Refining the design: the service module

Both sides also agreed that the second module of the ACTS spacecraft would be the European-built service module, containing the propulsion system.

In the early planning of the ACTS project, it was assumed that the service module would derive from the design of the European ATV spacecraft. However, Russian space officials warn not to expect a carbon copy of the ATV service module to be integrated into the ACTS design. "We will have tough conditions on mass characteristics and available volume for all systems," Khamits says, "when we lay out our limitations before our European colleagues, we shall see how much of the existing ATV design could be directly inherited by the ACTS spacecraft." Although Russian engineers fully appreciate the sophistication of the ATV systems, they often perceive the ship’s general layout as overly generous and oversized. In one example, Russian engineers quoted a possibility of  "repackaging" ATV’s propellant tanks to save room and mass.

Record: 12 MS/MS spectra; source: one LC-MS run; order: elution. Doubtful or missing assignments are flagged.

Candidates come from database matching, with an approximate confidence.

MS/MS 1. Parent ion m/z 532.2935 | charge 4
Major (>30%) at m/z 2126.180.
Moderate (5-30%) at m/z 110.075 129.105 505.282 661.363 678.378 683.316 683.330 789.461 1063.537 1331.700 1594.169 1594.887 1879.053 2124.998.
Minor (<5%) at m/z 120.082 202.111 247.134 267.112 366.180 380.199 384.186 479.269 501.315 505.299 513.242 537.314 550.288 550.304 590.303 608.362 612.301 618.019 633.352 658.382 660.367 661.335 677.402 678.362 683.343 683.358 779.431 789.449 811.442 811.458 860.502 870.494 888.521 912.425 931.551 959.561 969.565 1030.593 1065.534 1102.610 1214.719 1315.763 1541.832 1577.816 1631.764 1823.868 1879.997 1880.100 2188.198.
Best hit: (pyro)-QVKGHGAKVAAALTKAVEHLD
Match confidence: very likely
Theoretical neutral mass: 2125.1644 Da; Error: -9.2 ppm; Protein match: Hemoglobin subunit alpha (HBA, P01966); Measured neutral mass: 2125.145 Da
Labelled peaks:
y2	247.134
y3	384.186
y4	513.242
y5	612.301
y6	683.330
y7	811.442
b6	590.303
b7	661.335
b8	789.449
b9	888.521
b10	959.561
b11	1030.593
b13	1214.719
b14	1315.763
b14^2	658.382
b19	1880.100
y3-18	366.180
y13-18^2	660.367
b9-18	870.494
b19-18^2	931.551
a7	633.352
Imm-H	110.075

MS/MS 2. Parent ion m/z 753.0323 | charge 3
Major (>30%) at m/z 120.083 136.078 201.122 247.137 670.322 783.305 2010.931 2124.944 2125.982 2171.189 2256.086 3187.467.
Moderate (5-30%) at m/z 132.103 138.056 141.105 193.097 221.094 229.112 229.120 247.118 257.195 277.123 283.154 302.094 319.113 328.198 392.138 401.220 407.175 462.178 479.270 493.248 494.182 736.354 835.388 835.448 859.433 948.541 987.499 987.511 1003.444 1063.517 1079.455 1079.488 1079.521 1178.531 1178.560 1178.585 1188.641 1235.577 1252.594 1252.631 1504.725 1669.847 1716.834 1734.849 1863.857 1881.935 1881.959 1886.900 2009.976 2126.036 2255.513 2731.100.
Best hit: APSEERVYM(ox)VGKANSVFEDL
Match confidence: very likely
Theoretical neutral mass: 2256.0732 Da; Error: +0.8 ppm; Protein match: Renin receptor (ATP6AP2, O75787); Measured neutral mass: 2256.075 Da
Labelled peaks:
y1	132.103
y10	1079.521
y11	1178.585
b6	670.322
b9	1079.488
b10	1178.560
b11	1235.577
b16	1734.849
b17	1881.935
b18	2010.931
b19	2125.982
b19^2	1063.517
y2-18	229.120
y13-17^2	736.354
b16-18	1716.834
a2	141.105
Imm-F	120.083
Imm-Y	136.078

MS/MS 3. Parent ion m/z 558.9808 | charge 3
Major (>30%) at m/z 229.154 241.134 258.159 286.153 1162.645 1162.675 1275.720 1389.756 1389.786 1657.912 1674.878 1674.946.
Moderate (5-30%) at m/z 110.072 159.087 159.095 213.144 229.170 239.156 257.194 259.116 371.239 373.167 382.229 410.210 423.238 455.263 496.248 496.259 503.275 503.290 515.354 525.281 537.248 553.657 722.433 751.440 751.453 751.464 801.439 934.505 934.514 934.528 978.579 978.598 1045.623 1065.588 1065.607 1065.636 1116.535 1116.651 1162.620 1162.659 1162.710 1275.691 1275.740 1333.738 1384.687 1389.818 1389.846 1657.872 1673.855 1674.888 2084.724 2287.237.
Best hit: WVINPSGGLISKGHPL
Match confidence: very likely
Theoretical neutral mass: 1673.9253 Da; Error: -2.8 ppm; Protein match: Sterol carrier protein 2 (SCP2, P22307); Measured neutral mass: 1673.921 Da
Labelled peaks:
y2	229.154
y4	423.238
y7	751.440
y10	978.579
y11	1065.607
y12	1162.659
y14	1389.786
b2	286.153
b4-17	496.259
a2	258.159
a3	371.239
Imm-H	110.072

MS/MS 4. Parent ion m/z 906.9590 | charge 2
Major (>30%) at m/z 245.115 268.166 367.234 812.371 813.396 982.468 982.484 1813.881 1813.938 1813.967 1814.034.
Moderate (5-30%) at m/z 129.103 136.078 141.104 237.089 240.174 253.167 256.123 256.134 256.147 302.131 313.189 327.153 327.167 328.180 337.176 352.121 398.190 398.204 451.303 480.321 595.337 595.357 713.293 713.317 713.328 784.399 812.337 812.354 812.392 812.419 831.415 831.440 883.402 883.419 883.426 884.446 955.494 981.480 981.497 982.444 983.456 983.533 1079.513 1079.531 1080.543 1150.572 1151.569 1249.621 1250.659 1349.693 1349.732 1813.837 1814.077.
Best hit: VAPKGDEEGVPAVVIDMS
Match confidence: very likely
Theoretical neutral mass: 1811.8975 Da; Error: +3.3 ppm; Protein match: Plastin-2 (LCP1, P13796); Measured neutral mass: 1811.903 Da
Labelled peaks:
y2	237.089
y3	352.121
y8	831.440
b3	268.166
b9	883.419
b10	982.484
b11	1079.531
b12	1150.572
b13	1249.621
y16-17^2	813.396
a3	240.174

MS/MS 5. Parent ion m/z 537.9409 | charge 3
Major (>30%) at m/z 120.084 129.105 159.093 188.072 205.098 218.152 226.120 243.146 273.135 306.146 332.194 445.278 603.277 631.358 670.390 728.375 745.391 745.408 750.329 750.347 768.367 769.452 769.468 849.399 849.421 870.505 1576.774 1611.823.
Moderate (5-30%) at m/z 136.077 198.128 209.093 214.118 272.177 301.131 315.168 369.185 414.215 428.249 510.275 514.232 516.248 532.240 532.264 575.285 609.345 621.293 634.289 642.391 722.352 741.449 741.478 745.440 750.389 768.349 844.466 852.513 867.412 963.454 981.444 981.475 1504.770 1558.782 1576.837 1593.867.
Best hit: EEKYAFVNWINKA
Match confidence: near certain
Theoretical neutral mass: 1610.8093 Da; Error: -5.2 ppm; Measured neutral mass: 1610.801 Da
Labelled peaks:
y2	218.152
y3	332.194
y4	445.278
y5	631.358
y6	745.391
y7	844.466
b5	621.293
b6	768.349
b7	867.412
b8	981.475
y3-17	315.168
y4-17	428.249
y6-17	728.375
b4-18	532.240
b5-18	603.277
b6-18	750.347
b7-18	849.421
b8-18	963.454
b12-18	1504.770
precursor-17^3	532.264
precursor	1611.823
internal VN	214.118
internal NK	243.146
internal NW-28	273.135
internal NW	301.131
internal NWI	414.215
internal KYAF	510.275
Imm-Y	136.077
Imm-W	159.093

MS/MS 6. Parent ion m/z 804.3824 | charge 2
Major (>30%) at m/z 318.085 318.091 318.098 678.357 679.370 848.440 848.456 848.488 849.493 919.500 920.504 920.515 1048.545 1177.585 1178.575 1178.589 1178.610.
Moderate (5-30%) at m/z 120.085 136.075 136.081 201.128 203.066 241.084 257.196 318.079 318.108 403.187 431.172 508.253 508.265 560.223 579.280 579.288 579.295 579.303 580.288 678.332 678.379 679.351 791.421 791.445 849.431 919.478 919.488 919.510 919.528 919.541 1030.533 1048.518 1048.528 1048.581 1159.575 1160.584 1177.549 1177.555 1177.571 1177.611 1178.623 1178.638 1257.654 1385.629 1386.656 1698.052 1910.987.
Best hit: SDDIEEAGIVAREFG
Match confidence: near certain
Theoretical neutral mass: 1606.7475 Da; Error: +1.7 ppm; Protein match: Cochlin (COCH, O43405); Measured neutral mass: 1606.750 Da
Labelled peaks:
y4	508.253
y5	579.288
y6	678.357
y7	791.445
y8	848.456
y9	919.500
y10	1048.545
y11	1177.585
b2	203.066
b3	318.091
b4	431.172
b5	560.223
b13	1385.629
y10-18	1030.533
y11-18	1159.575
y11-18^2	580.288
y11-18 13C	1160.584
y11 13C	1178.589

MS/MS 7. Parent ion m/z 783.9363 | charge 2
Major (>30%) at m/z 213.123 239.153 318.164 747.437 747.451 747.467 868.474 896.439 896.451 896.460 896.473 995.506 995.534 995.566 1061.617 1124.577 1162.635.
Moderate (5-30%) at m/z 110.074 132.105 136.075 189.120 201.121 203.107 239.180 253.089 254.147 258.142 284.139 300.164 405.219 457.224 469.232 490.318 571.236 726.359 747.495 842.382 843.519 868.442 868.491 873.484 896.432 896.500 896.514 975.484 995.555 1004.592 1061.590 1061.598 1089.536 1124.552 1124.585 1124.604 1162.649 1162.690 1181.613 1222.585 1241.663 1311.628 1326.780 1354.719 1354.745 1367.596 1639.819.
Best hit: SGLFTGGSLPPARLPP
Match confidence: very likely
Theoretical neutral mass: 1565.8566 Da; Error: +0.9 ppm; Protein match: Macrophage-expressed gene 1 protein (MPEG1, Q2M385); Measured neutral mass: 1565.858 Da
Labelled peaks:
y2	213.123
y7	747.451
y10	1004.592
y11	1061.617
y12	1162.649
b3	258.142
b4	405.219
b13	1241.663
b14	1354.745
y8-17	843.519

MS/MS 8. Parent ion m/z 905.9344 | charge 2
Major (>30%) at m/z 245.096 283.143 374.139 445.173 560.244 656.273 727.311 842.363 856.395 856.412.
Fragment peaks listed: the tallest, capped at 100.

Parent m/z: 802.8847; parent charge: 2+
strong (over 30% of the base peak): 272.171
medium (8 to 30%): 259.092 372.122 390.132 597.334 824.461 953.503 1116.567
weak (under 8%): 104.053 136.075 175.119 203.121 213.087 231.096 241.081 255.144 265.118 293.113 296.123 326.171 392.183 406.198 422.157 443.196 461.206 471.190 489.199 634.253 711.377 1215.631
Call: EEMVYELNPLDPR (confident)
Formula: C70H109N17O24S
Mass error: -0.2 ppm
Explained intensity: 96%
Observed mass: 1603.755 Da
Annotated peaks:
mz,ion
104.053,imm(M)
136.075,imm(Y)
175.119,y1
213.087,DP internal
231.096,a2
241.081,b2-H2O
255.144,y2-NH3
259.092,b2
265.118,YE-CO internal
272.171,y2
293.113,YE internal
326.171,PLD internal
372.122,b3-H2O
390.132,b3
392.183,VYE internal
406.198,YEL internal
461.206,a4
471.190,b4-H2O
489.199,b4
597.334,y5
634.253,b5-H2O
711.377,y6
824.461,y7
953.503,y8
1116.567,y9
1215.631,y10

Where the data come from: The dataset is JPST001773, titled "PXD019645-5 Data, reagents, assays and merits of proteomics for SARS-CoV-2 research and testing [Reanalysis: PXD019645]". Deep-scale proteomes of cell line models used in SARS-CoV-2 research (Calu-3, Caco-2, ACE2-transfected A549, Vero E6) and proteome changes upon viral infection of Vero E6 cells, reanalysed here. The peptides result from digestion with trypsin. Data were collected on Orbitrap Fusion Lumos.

Given the capabilities of the mighty Ariane-5 rocket, which launches the ATV, the mass and volume factors have not been as critical in the design. In the meantime, Russian engineers have traditionally worked with very tight mass limitations and likely to face them again in the ACTS project. Although the Russian space agency quoted 18-20 tons for the total mass of the ACTS spacecraft, RKK Energia engineers estimated that they could "diet down" the vehicle to as low as 12 tons, leaving eight tons for the six-seat crew capsule. (The July 2008 document estimated the crew capsule mass at seven tons.) In the meantime, European officials saw 16 tons as the lowest mass for the future spacecraft, perhaps reflecting a very raw state of the project.